Healthcare Hunt Bonus: Finding Doctors

I was talking to one of my friends about hunting medical doctors the other day, and through our discussion I came across some pretty interesting ways to find this profession.

For example, many colleges and universities have a public “find a doctor” feature built into their website.

You can find this type of information by conducting a “find a doctor” simple search.

Try this in Google: Find a doctor Texas



Now you can trial and error through some listings of doctors, many leading you to direct contact information.




Here’s another example of a simple search, focusing on directories

Try this in Google: MD “emergency medicine” texas directory



What’s Up, Doximity?

Another way to find doctors is through the site  You can sign up for a free trial through the website, but you can also “x-ray” the site for doctors through the following examples.

For review when a Sourcer says x-ray, we mean using the site: operator in Google to search a specific website. In this case, we want to look through the site for specific profiles.

Try this in Google: inurl:pub “emergency medicine”


Also, try this in Google: inurl:pub “emergency medicine” texas


Let’s Get Nerdy Like Neo

 In the previous post, I went over some ways to index looking via robots.txt and sitemap files.

Noticing trends and patterns through this method of searching can open doors in similar organizations.  Keep in mind this is a deep dive method, useful when you have used your normal resources and search avenues. Look for trends and be open to trial and error. It may take some time to pull the results you need.

Go to the main website:

Add /robots.txt to the tail end of the URL


See the doctors.htm syntax?  Through trial and error, this has been identified as a trend for other “find a doctor” databases. Add doctors.htm to the tail end of the main website:


That variation led to this massive list, and others like it.


Diving Deeper into the Matrix (and inurl:)

Article Continues Below

It’s important to note here something about the inurl: operator. inurl: means “contained in the URL.”  In the previous examples, you may have noticed the syntax inurl:pub. The “pub” syntax is specific to proximity that denotes this URL is a profile.  So we are telling google to “look for profiles” in the URL syntax.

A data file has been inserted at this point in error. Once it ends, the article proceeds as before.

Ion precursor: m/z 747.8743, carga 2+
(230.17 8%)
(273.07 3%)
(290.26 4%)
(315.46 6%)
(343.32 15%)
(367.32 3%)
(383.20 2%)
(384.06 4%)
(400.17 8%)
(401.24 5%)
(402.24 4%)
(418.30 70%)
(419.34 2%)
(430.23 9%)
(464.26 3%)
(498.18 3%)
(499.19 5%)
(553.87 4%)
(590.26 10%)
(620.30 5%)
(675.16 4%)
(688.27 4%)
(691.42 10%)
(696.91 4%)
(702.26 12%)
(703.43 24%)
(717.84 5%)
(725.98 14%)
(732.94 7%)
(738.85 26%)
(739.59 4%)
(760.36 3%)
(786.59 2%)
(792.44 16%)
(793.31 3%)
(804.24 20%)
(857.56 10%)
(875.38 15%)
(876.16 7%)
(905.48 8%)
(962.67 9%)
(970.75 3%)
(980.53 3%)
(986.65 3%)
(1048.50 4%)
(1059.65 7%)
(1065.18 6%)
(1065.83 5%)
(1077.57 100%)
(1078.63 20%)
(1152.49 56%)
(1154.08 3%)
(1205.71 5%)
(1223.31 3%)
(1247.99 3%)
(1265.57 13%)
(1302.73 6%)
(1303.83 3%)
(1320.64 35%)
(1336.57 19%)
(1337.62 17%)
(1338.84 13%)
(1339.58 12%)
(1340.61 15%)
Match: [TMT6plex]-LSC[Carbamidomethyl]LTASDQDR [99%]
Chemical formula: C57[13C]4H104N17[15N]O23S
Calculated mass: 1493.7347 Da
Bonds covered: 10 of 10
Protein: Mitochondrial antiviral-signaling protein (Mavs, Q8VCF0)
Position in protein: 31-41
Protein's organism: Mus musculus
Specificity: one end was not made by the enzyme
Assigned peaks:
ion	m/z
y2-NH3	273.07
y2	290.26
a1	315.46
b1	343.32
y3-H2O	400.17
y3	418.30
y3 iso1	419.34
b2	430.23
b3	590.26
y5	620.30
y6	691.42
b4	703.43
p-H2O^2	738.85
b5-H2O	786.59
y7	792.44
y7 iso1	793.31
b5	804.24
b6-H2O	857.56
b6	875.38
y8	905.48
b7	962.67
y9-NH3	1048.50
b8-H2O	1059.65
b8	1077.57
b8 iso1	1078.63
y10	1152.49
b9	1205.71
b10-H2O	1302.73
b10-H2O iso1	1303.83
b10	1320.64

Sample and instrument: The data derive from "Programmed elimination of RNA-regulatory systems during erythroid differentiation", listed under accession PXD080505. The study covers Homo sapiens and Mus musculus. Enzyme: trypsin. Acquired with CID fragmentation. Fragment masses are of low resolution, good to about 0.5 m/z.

Now let’s take doctors.htm and inurl: put some keywords around them similar to the search.

/Doctors.htm Search

Try this in Google: hospital inurl:”/doctors.htm” (Texas OR TX)



Also try this in Google: hospital inurl:doctors.htm (Texas OR TX)



There were better results pulled when using /doctors.htm, but you can use doctors.htm and pull a similar list. You can also pair this search with the intitle: operator.

intitle: means “contains the term,” so if we add intitle:doctors.htm, we may get some other viable results

Try this in Google: hospital (inurl:doctors.htm OR intitle:doctors.htm) (Texas OR TX)



It may seem a little of complicated at first, and much of this is a trial and error type of process. However, it’s pretty amazing what you can pull from organizations with a solid set of keywords (and a few operators). I hope this helps, and happy hunting!






Greg Hawkes is a Strategic Talent Sourcer, Speaker, Author, and Founder of the HRSourcingToolbox. He has worked as both a Technical Recruiter and Sourcing Analyst for healthcare, engineering, biotechnology, manufacturing and many other industries. He has been in the recruitment field for over 10 years, and got into heavy sourcing and headhunting back in 2012. He is an ongoing contributor to SourceCon – with topics ranging from Site Searches and CSEs, to Deep Dives andURL Sourcing. While preparing to speak at SourceCon 2017, he built the HRSourcingToolbox with a large inventory of Free Recruitment and Sourcing Tools. He has recently joined Houghton Mifflin Harcourt as a Strategic Sourcer and loving every minute of it! He is a huge fan of emerging technologies and Boolean Syntax and always willing to share a technique or hack to find the elusive purple squirrel.